Line F, showcased in orange, connects Fânzeres to Senhora da Hora; this line connects the parish of Fânzeres in Gondomar, just outside of Porto where you witness beautiful architectural landmarks, and quintas from the 18th century. Having its terminus top in Senhora da Hora, a parish in Matosinhos, part of greater Porto, which is famously known for having the second largest shopping mall in Portugal at NorteShopping.
Taking a ride on one of Portugal’s historic trams has become one of the country’s must-do experiences. These lovely rattling antiques roll through the small alleyways of Lisbon and Porto, providing a low-cost sightseeing tour of both cities. As a result, they frequently become quite crowded at the height of summer - get there early in the morning to ensure a seat!
In Lisbon, the Tram 28 is the most hopped on, which is the best way to get to know the city as it passes through the popular tourist districts, from the starting route at Martim Moniz to Campo de Ourique. You can experience the districts of Graça, Alfama, Baixa, and Lapa-Estrela; each are distinct in their charming character, architecture, and national landmarks.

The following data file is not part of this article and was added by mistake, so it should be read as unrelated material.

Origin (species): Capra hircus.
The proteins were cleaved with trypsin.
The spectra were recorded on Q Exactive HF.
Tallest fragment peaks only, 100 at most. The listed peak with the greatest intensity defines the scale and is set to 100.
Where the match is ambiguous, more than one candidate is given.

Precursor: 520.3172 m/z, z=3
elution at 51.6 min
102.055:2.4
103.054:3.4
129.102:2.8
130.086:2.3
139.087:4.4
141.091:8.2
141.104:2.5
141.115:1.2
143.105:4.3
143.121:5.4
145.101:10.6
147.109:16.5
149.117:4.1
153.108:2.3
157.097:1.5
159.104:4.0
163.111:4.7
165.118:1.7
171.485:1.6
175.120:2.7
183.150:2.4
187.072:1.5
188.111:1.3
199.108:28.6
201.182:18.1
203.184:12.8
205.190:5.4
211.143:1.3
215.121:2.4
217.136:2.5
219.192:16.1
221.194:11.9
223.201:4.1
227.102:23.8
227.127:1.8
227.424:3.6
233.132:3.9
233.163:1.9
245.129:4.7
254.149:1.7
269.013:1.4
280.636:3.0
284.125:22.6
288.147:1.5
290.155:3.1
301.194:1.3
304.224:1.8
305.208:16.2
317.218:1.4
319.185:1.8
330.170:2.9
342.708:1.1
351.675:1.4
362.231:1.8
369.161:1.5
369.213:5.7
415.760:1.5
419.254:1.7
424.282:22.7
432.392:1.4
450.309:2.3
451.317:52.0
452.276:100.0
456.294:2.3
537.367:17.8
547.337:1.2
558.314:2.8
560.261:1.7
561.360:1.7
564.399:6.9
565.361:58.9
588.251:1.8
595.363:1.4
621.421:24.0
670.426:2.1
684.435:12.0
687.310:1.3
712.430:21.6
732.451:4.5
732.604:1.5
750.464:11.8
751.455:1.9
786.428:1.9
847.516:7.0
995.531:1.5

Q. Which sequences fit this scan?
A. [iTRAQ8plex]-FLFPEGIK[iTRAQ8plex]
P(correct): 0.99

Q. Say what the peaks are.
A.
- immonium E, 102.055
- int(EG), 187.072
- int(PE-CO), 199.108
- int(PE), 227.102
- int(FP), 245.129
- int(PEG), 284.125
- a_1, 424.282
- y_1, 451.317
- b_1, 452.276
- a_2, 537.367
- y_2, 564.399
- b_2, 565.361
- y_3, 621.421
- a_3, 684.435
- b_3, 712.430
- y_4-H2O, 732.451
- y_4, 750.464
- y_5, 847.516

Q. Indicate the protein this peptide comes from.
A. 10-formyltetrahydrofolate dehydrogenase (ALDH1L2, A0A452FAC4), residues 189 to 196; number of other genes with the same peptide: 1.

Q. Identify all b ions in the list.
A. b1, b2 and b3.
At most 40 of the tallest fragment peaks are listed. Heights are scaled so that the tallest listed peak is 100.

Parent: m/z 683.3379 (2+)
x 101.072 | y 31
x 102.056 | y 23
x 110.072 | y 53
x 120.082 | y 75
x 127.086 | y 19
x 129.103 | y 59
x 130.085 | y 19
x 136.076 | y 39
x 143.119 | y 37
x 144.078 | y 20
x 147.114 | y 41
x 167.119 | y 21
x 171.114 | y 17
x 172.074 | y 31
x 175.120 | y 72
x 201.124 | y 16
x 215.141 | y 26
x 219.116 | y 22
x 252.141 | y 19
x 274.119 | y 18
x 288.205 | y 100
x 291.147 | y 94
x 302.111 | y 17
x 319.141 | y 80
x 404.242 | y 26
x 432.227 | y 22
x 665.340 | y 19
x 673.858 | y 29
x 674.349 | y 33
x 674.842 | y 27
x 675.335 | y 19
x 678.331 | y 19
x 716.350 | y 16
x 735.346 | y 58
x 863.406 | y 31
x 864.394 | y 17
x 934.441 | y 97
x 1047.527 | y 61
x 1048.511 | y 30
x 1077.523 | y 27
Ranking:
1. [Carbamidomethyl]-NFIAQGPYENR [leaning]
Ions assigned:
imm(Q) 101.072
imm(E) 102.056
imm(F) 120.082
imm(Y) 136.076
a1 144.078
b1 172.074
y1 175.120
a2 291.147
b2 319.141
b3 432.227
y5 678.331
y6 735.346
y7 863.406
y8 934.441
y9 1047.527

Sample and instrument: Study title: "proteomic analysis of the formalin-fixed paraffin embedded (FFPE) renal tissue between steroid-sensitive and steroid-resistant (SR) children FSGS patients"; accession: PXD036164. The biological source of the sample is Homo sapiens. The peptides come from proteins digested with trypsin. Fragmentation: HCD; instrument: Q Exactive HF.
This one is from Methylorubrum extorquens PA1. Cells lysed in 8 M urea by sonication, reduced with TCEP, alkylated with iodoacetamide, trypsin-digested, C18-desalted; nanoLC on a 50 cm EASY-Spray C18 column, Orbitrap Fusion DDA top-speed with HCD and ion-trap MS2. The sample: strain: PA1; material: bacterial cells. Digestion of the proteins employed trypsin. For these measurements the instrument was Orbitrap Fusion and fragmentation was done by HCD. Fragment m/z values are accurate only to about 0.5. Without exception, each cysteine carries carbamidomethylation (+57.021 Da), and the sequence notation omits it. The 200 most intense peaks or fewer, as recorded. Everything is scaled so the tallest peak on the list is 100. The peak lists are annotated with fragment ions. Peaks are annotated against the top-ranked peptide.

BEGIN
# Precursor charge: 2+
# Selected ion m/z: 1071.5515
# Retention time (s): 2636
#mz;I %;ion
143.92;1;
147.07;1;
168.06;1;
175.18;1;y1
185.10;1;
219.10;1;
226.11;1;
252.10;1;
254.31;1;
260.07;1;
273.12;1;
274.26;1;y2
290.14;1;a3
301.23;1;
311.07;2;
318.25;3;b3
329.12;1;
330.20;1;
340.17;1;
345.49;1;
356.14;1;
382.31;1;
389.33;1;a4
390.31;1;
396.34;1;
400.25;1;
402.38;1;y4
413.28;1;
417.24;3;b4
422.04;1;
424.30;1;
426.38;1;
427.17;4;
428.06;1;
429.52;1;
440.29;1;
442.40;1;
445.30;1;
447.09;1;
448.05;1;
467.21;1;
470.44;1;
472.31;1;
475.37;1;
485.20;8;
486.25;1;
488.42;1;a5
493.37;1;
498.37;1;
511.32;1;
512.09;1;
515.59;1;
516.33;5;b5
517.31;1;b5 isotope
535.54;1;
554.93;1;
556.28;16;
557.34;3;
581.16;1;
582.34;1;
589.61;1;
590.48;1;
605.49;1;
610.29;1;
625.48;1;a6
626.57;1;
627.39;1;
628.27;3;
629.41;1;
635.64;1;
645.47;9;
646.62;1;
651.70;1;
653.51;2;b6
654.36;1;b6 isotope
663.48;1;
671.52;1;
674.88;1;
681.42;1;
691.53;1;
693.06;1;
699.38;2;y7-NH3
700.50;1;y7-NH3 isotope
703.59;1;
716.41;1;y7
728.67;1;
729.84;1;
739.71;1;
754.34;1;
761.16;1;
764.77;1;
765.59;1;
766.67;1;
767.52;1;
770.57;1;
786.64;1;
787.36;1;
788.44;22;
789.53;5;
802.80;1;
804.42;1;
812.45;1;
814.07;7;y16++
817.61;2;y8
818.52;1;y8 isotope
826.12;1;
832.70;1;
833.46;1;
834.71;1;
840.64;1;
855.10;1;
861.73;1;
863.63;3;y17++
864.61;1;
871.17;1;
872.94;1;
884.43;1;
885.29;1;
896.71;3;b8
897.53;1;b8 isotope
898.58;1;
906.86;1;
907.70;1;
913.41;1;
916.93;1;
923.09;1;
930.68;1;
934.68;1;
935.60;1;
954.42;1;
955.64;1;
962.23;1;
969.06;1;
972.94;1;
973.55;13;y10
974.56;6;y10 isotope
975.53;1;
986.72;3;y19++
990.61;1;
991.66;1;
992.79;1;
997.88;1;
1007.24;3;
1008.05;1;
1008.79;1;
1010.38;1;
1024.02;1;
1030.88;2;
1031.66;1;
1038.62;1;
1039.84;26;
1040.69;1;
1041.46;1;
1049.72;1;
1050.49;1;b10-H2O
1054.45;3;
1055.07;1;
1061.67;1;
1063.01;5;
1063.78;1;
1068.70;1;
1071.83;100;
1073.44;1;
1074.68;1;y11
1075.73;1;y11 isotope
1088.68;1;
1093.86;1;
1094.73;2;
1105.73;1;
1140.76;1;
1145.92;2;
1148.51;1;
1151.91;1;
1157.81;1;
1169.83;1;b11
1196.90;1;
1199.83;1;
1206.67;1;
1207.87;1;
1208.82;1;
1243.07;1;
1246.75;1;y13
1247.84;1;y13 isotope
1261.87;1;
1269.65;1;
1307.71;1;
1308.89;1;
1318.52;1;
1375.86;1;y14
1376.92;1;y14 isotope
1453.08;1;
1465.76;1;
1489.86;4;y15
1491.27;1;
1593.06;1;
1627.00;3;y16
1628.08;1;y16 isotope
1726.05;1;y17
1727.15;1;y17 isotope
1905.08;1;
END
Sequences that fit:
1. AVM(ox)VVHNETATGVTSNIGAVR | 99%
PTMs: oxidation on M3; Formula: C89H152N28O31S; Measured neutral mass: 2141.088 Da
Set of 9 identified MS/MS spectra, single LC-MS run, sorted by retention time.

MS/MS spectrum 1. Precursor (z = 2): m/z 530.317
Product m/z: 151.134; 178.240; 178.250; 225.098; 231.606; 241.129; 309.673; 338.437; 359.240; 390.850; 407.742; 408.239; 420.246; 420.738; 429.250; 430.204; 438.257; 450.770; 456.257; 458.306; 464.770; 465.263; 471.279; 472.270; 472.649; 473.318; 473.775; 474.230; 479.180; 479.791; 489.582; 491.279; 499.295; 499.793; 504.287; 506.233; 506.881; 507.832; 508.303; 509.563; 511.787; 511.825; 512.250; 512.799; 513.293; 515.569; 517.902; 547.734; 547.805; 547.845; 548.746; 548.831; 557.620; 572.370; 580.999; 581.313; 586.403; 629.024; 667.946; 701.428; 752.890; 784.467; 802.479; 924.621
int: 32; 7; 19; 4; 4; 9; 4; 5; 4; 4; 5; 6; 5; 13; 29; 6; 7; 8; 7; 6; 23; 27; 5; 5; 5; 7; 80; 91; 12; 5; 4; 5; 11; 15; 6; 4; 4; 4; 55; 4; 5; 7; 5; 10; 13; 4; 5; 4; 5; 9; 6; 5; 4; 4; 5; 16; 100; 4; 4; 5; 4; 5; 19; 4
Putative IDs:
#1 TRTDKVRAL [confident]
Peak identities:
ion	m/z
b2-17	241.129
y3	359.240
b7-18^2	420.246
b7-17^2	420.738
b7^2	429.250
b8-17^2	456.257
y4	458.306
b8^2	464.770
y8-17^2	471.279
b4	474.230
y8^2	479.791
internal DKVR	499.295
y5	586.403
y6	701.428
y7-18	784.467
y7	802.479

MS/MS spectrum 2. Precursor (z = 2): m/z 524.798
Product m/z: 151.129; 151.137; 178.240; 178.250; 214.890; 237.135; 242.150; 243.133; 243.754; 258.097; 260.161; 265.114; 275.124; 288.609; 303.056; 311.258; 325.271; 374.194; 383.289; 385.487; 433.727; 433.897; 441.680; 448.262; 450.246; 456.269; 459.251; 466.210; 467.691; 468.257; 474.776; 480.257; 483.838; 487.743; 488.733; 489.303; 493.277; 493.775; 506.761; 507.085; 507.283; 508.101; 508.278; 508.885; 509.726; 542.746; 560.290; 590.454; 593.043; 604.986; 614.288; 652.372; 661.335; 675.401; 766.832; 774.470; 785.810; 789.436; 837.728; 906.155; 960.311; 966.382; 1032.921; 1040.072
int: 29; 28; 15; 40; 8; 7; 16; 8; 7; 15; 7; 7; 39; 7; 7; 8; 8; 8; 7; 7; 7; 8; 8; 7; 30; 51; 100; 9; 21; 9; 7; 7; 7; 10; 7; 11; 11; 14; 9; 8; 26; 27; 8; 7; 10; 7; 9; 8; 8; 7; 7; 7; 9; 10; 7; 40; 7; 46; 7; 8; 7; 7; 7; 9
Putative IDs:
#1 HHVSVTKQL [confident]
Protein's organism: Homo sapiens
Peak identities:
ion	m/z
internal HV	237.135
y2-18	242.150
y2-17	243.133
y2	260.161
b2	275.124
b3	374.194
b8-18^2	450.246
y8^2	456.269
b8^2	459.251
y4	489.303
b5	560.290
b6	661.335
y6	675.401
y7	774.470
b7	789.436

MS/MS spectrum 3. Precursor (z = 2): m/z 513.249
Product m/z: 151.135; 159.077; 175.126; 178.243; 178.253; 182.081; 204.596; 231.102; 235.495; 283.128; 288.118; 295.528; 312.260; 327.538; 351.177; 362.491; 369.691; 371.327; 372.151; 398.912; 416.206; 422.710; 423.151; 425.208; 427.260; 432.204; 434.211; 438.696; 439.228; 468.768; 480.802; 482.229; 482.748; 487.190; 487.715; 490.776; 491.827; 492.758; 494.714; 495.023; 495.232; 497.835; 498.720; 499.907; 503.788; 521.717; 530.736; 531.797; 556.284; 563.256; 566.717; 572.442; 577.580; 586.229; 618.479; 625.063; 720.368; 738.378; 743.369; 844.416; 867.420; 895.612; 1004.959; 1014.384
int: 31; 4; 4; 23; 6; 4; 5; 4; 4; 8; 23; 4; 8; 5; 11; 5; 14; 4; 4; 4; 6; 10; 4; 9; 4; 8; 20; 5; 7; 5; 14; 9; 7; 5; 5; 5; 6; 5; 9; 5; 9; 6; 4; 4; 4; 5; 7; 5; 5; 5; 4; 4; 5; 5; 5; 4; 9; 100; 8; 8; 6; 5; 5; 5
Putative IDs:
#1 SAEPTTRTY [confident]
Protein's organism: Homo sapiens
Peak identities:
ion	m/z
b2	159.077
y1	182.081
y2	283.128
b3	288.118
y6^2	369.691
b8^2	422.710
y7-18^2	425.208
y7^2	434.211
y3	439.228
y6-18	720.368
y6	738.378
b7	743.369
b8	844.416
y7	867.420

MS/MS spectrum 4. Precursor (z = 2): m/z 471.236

The route of Tram 12 will begin at Praça da Figueira, one of many busy squares in the city center of Lisbon, known as Baixa, showcasing an equestrian statue of King John I in its center. Here you can hop on Tram 12, which will take you up and back from São Jorge Castle, meanwhile giving your legs a chance to rest from the cobblestone streets.
Now if you are in the Cais do Sodre area, a main connection for trains towards Cascais, and ferries to Lisbon South Bay. Here you can hop on Tram18 that will take you towards Ajuda, a neighbourhood situated above Belém district, where you can get a chance to witness Palácio Nacional da Ajuda, a Portuguese royal palace turned museum.
On Tram 24 you can venture from Largo do Camoes, to the heart of Campolide, passing through a sought-after neighbourhood at Principe-Real, Rato, and Amoreiras. Principe Real is a great stop to hop off Tram 24 to enjoy this beautiful neighbourhood in Lisbon that offers a multitude of restaurants, bars, and alternative boutique shops.
Another tram route to experience when in Lisbon, is Tram 25 that connects Praça da Figueira to Campo de Ourique, passing through the neighbourhoods of Santos, and Lapa-Estrela, where you can hop off to visit the Basílica da Estrela, and the Museum of National Ancient Art.
In Porto, vintage tram transportation is also highly popular among locals and tourists; there are three main tram lines connecting the city within a 30 minutes ride, and fares can be purchased onboard at €3.50.